The Fresh Loaf

A Community of Amateur Bakers and Artisan Bread Enthusiasts

effect of vinegar on instant yeast dough

sallam's picture

effect of vinegar on instant yeast dough


I've read that some sliced bread loaf recipes have vinegar in their ingredients. I hope that you shed some light on the benefits of adding vinegar, and how does that affect the finl result, specially on doughs that use instant yeast.

PaddyL's picture

The highest breads I've ever made have vinegar in them.  My Double Crusty recipe calls for a tsp. of vinegar which somehow gives the yeast a real boost and you can't stop the bread from rising to great heights.  I've made this bread with all white flour and all whole wheat and part of each, and it practically leaps out of the pans.  I've also used it in rolls called Air Buns and they expand like mad.

suave's picture

One is to increase the acidity of the dough which, within limits, helps gluten development. Another is preparation of ersatz-sourdough bread.

ques2008's picture

You said something about vinegar that I never knew about.  So do you use vinegar in all your bread recipes regardless of the kind of bread you're baking?  When do I put the tsp of vinegar - before the 1st rising?

I'm assuming of course that sweet breads don't require vinegar?

PaddyL's picture

No, I don't use it in all the breads I bake, but recently I did use it in some sourdough whole wheat and it worked beautifully.  With just the 1 tsp., you won't taste it at all, and it certainly does seem to help the yeast, be it wild yeast or commercial dried yeast.  I don't think it would hurt in sweet breads at all.

Janknitz's picture

I baked KA's multi-grain loaf this weekend and the recipe called for KA's "dough enhancer". I looked up the ingredients which are basically vital wheat gluten and ascetic acid. I had vital wheat gluten on hand so all that was needed was something to give the dough a little bit of acid. I added a tsp of vinegar and it was great. I got a good rise despite the lower gluten grains that were part of the dough and a lovely crumb. I couldn't taste any sour flavors at all.

Used judiciously, vinegar is a great addition to your bread.

ques2008's picture

I learned something useful, thanks to you both.  I think vinegar will now be a part of my standard bread ingredients - even sweet breads!

Debra Wink's picture
Debra Wink

Vinegar doesn't seem to harm yeast in small amounts, but is a yeast inhibitor if you use too much. The way it helps breads acheive more height may have more to do with the beneficial effect acids have on gluten develpment, as one poster already mentioned.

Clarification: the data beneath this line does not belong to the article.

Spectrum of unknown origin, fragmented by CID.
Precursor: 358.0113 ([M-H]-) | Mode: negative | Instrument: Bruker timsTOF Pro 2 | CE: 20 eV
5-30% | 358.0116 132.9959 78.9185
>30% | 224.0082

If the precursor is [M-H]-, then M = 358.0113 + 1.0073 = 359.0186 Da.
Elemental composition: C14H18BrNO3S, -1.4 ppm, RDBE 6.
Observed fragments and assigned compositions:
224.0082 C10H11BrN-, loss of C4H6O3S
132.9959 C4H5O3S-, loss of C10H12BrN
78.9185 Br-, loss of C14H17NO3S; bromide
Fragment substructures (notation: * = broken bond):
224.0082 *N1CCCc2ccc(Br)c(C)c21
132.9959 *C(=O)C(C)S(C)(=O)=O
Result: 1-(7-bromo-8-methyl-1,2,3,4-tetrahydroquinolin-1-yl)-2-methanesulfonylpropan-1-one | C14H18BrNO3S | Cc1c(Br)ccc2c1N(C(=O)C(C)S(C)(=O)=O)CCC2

Dough enhancers often include ascorbic acid (rather than acetic), because it is beneficial to both yeast and gluten. Ascorbic acid is vitamin C :-)


Diogo Riedi's picture
Diogo Riedi

Just to add.. My grandfather does this great organic apple vinegar... He lives in the country side and buy the apples from a friend who grows them competely free of toxics...He, my grandfather, is famous for it in his town and sells most of his production on the first day, people actualy drive miles and miles to go to his house and buy his vinegar.

So... getting to the point, as you might guess he gives me a few bottles for free every year.. I'be been adding them to my doughs in moderate amounts for a while, but a few weeks ago I went nuts and substitute all of my water for vinegar. The results: it took as long to grow as a sourdough, but it grew and tasted great, specially if you like that sourness of sourdough.

taurus430's picture

I've been baking breads for a while, but all white and got away from whole grain/wheat because the breads were to dense. Last week I came upon a video for making whole wheat bread nice and soft. Today I tried this, adding 1 tbsp. vinegar to the dough and 1/4 cup wheat gluten. This loaf was half AP flour, 1/2 whole wheat with some rye and spelt flours. I also added 1/4 cup potato flakes which is also suppose to help enhance the dough. I converted the standard method of the recipe to ABin5 no knead method. This was one of the best whole grain sandwich breads I ever made. It did rise enough, was soft with a nice crumb. Tonight I found this post so just wanted to add my findings.

semolina_man's picture

Do some searching on Roggenvollkornbrot (rye whole grain bread) and Dinkelvollkornbrot (spelt whole grain bread).  These are German bread types that use vinegar in ingredients.  Many use sourdough starters, and some do not. 

I am doing an extended work assignment in Germany, and have been eating these two types of bread almost daily.  Dense crumb, crunchy crust, slightly sour and wonderfully full flavored.  The loaf I bought today at the local grocery has apple and lemon "saeure" (acid), aka vinegar, listed as ingredients.  Sourdough starter is also included in the ingredients.

To my palate the acid or vinegar does appear in the background flavor.  

Quite a different style of bread, IMO, compared to say Tom Cat's Semolina Filone from this site.